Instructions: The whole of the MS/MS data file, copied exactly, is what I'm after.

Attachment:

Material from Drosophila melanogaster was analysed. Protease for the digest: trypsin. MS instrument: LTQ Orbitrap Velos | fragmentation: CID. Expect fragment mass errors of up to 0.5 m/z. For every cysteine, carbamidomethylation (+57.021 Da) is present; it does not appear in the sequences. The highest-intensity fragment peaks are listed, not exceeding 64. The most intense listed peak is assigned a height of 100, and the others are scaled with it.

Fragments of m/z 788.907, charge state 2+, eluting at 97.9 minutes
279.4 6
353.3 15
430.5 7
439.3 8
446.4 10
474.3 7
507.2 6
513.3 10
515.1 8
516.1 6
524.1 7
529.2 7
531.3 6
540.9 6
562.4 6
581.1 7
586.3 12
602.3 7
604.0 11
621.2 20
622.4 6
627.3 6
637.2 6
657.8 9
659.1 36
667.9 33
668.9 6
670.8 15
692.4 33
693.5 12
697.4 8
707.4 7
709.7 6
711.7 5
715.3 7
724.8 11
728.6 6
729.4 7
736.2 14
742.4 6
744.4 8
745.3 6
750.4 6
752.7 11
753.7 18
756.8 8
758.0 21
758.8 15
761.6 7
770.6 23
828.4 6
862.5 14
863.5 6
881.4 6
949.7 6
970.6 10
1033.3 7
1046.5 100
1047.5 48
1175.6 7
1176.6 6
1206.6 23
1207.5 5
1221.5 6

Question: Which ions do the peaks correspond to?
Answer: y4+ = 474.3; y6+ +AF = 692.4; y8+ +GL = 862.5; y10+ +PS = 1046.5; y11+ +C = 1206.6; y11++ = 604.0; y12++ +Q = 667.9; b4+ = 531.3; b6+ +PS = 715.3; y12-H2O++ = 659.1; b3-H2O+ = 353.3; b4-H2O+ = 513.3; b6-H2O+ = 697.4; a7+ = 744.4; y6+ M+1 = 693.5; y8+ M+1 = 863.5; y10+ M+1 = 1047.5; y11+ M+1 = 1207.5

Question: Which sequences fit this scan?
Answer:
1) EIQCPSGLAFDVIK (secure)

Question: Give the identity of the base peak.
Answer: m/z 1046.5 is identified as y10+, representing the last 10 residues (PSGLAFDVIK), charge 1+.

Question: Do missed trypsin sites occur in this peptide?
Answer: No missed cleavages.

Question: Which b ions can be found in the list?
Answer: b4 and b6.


Material from Drosophila melanogaster was analysed. Protease for the digest: trypsin. MS instrument: LTQ Orbitrap Velos | fragmentation: CID. Expect fragment mass errors of up to 0.5 m/z. For every cysteine, carbamidomethylation (+57.021 Da) is present; it does not appear in the sequences. The highest-intensity fragment peaks are listed, not exceeding 64. The most intense listed peak is assigned a height of 100, and the others are scaled with it.

Fragments of m/z 788.907, charge state 2+, eluting at 97.9 minutes
279.4 6
353.3 15
430.5 7
439.3 8
446.4 10
474.3 7
507.2 6
513.3 10
515.1 8
516.1 6
524.1 7
529.2 7
531.3 6
540.9 6
562.4 6
581.1 7
586.3 12
602.3 7
604.0 11
621.2 20
622.4 6
627.3 6
637.2 6
657.8 9
659.1 36
667.9 33
668.9 6
670.8 15
692.4 33
693.5 12
697.4 8
707.4 7
709.7 6
711.7 5
715.3 7
724.8 11
728.6 6
729.4 7
736.2 14
742.4 6
744.4 8
745.3 6
750.4 6
752.7 11
753.7 18
756.8 8
758.0 21
758.8 15
761.6 7
770.6 23
828.4 6
862.5 14
863.5 6
881.4 6
949.7 6
970.6 10
1033.3 7
1046.5 100
1047.5 48
1175.6 7
1176.6 6
1206.6 23
1207.5 5
1221.5 6

Question: Which ions do the peaks correspond to?
Answer: y4+ = 474.3; y6+ +AF = 692.4; y8+ +GL = 862.5; y10+ +PS = 1046.5; y11+ +C = 1206.6; y11++ = 604.0; y12++ +Q = 667.9; b4+ = 531.3; b6+ +PS = 715.3; y12-H2O++ = 659.1; b3-H2O+ = 353.3; b4-H2O+ = 513.3; b6-H2O+ = 697.4; a7+ = 744.4; y6+ M+1 = 693.5; y8+ M+1 = 863.5; y10+ M+1 = 1047.5; y11+ M+1 = 1207.5

Question: Which sequences fit this scan?
Answer:
1) EIQCPSGLAFDVIK (secure)

Question: Give the identity of the base peak.
Answer: m/z 1046.5 is identified as y10+, representing the last 10 residues (PSGLAFDVIK), charge 1+.

Question: Do missed trypsin sites occur in this peptide?
Answer: No missed cleavages.

Question: Which b ions can be found in the list?
Answer: b4 and b6.